Bees on site
- Bees make a wonderful addition to any allotment site as they play a critical role in the pollination of so many plants, especially fruit crops. Higher yields and better quality produce will result from having hives near your site.
- Bee-keeping on an allotment must carried out by someone with experience and knowledge; local branches of the the British Bee Keepers Association(BBKA) www.bbka.org.uk run 10 week Beekeeping for Beginners courses and offer advice, advanced training and examinations to their members; they also offer public liability insurance and supply a handy leaflet for allotment beekeepers click here
- Beekeepers should be members of their local association and new beekeepers should have an experienced mentor to assist and support them.
- NAS would recommend that Allotment Authorities who allow beekeeping on their sites should be able to supply aspiring beekeepers with a beekeeping policy; examples are available for NAS members from the NAS office email@example.com
- If you wish to consider keeping bees on your allotment, then please check your tenancy agreement and consult your landlord. Self managed sites may want to consider using a vacant or hard to let plot as an apiary, where a group of beekeepers can keep their hives. It is well worth taking the time to site the apiary in the right place.
- Hives are best sited away from other plot holders, paths and public roads. The bees should be encouraged to fly over high hedges, fences or 2m screens around the hives, especially if their flight path crosses a footpath. Contact details for the beekeeper must be displayed on site.
- However, if someone on your site is allergic to bees please do discuss your plans with them first and take their medical needs into account. The BBKA have a useful leaflet about what to do when someone is stung and/or has an extreme reaction beestings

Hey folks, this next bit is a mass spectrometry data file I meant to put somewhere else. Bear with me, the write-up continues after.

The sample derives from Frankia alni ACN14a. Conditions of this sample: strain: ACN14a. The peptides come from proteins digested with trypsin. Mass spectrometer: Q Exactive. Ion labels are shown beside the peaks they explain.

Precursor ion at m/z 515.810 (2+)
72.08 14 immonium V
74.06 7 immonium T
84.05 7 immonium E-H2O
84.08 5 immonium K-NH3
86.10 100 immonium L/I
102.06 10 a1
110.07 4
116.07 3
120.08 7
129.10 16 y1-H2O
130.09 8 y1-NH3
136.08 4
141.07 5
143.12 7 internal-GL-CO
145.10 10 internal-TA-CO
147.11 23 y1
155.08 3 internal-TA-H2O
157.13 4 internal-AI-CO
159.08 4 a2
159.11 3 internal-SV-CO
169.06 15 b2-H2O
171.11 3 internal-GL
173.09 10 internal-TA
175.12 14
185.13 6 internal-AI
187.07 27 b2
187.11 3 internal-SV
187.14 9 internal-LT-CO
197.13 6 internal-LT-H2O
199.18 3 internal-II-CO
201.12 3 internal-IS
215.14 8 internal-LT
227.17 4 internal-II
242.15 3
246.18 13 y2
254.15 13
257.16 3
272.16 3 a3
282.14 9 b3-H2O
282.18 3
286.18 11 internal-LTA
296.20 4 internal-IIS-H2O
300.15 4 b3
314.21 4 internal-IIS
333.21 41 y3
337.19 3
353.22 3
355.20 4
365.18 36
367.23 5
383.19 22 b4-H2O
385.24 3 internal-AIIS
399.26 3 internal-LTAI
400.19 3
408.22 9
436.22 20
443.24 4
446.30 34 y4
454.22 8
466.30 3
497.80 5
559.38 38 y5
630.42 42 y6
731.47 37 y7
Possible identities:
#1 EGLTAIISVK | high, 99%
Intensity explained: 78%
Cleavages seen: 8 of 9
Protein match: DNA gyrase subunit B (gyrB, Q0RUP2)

If you are an allotment bee-keeper and concerned about insecticides being sprayed by local farmers, why not sign up to BeeConnected An on-line tool that brings farmers and beekeepers together, keeping beekeepers notified when a neighbouring farmer is applying insecticides to their crops.
Click here to read the Asian Hornet article from the National Bee Unit in ALG 2 2018
Beekeepers are concerned about the arrival of the Asian Hornet, which is a non-native species of the UK. This hornet has a voracious appetite for honey bees in early autumn, as a source of protein for its young brood, when other food sources are less abundant. The BBKA would like the support of NAS members in spotting Asian hornets; who are likely to hibernate overwinter in sheds, outhouses or wood stores. Here is the Non-Native Species Secretariat information on identifying Asian Hornets and comparing them with the European hornet - NNSS Asian Hornet Identification Sheet
There is also a new app for mobile phones to help report asian hornet sightings - Click here Alternatively if you suspect that you have caught an Asian hornet, (a child’s pond dipping net is useful in this respect) then send details, with a photograph and location information, by email to: firstname.lastname@example.org
or you may submit details online through this link – Hornet Sighting
The British Beekeeping Association BBKA organise an Asian Hornet Week in September, to encourage all beekeepers to be able to identify an Asian Hornet and to look out for Asian Hornets at their apiaries for at least an hour at intervals during fine weather. This is in order to see whether their bees are being attacked, in the hope that beekeepers will continue this activity through the autumn.
As the potential establishment of Asian Hornets in the UK would have devastating effects on all other beneficial pollinators, the BBKA have contacted various national entomological, wild life and educational groups for additional support, to suggest that their members also participate in Asian Hornet Week by monitoring autumn flowering plants for Asian Hornets hawking for insects. Click here to go to the BBKA website Asian Hornet Week page.
Other pollinators - insect pollinators of crops and wild plants are threatened by land-use intensification (including habitat destruction and pesticide use), the spread of pests and diseases and climate change. It is feared that two thirds of pollinators are in marked decline and that 25% are threatened with extinction. Six species of bumblebees have declined by 80% in the last 50 years and 2 species have become extinct since the beginning of this century; while the twentieth century saw the extinction of 4 British butterflies and 60 species of moth. Click here to read about how pollinators are important for your plot and what you can do to protect them.